Is the PC upgrade cycle dead?

The Earth still revolves around the sun, but the PC upgrade cycle is becoming less predictable.

A somewhat predictable PC upgrade cycle was a welcome fact of life back in the '80s and '90s, but it might be a thing of the past.

Or it might not. Analysts are debating it, and we will find out what they conclude next year.

Here's the brief history. In those long-ago days, PC manufacturers--and hence software developers, chipmakers, and computer dealers--would see a spike in demand every three to four years. Microsoft and Intel would come out with major refreshes of their product lines roughly at that cadence. The whole system of steady upgrade cycles culminated with the release of Windows 95 in 1995, still one of the best orgies of technology binge buying on record. Start me up!

After Windows 95, however, operating system upgrades were no longer strong enough on their own to prompt upgrade cycles. A slight bump in sales might occur, but it was hard to say whether it was related to a new OS. Few were buying new PCs so they could get their hands on Windows 98, or 2000, according to analysts at the time. Instead, people were upgrading when their PCs started to seem too slow or started to have problems.

The first cycle prompted by the physical wearing out of computers probably occurred in 2003-2004. Those machines, bought by corporations and some consumers in preparation of the Y2K bug (which you can argue was the last upgrade cycle inspired by software), were wearing out by then. Sales jumped.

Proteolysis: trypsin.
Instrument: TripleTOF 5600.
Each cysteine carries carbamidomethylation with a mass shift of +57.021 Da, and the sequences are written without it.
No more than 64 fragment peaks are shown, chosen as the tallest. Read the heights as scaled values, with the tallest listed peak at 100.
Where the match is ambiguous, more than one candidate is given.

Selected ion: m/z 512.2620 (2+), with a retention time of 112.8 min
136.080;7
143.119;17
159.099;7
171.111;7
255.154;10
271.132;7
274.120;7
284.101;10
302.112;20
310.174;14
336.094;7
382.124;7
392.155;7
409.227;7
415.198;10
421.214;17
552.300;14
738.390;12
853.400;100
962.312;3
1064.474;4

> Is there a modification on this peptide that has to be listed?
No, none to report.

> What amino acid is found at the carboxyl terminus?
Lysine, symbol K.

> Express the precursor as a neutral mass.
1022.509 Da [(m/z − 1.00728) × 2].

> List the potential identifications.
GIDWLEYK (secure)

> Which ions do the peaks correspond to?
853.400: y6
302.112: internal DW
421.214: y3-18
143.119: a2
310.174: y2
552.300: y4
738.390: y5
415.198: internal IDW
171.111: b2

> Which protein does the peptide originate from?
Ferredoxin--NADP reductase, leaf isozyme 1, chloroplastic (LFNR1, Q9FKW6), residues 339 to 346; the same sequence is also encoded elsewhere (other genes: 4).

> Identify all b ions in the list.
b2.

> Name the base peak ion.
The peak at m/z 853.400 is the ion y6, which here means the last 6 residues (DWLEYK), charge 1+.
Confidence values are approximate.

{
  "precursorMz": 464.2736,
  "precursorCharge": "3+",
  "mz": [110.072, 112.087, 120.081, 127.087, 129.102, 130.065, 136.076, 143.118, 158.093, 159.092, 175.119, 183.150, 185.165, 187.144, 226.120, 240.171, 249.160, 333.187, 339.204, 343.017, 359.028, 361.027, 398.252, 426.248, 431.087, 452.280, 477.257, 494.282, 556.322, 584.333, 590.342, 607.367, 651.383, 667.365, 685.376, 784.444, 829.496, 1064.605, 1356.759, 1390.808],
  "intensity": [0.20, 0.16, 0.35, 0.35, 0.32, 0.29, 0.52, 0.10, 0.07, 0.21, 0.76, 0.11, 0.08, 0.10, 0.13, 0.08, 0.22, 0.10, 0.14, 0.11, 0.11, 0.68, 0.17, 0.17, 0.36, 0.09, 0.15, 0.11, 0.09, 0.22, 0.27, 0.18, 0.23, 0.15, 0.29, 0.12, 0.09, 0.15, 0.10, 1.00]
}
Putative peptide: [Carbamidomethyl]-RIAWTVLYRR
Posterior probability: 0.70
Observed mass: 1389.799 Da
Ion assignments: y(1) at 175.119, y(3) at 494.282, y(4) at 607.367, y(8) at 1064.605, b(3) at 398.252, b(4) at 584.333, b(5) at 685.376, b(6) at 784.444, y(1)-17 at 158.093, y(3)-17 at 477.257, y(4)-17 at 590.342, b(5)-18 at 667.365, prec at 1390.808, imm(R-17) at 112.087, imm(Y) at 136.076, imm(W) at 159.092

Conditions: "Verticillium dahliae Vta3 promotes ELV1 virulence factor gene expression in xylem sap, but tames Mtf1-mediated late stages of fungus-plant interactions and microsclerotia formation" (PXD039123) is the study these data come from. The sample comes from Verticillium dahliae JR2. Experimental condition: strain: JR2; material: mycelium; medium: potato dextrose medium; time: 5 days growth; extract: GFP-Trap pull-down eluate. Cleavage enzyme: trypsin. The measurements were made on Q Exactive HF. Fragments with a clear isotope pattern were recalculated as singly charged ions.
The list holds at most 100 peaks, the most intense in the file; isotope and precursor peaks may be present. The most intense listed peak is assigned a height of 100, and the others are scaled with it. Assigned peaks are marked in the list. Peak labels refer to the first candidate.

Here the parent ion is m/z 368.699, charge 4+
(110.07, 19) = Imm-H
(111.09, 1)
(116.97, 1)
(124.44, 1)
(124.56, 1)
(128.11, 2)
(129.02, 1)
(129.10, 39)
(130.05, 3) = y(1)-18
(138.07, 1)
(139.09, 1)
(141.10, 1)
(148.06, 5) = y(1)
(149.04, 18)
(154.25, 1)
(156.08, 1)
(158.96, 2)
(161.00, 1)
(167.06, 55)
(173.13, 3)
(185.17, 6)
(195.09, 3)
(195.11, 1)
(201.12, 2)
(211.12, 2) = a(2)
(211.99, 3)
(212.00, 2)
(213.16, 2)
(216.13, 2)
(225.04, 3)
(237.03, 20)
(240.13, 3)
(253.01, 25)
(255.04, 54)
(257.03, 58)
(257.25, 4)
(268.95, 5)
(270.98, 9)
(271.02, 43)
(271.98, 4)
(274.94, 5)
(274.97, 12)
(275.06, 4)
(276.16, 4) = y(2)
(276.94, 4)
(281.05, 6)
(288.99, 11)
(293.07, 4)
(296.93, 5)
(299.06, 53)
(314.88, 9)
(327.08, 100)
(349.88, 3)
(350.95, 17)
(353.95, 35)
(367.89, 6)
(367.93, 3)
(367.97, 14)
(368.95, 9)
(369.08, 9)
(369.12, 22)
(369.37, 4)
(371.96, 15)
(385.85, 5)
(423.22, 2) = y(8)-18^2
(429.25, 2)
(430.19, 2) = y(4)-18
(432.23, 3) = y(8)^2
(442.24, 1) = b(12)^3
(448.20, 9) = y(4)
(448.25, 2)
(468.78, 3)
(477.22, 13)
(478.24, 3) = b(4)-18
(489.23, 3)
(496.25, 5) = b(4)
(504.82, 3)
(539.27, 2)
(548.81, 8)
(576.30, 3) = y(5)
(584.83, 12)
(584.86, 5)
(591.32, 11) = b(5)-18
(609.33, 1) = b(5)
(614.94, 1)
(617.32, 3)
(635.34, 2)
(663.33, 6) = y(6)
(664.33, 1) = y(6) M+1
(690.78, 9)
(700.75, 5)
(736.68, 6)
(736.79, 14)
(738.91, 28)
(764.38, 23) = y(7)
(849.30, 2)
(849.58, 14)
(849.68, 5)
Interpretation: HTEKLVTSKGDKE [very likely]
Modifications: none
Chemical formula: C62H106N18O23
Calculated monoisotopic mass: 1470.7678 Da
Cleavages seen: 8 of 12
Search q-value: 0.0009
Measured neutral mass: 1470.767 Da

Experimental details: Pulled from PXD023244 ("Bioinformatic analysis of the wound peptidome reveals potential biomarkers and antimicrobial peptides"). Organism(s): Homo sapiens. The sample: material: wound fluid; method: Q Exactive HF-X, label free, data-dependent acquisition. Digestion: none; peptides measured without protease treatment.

The current PC environment, however, might now be too dispersed to be impacted in a major way by even somewhat simultaneous dilapidation or OS upgrades, speculated IDC's Bob O'Donnell.

Most of the growth is coming out of Asia and emerging markets. Thus, U.S. tech departments have less influence on overall sales. The consumer is also a much larger portion of the PC market now, and consumers don't buy in waves. In other words, although PC sales are growing, the larger number of buyers have attenuated any coordination in their actions.

Some thought that the service packs for Windows Vista might prompt an upgrade, but it didn't happen.

Here's some evidence that the market is less synchronized: the U.S. is mired in a recession, but PC sales jumped 14.6 percent in terms of units in the first quarter, compared to the same period a year ago, according to IDC.

"The main issue is the economic situation in the U.S.," said Doug Bell, PC analyst for IDC. "It was the only region really impacted by the recession scare."

For the counterpoint, there's Charles Smulders of Gartner. "I still believe that there is an upgrade cycle," he said. "I just think that people are keeping those machines longer."

And the next one could come next year, when those 2003-2004 machines bought to replace the Y2K upgrades will start conking down.

But Smulders agrees that PC sales are strong this year. Gartner saw an increase of 12.3 percent in units.

 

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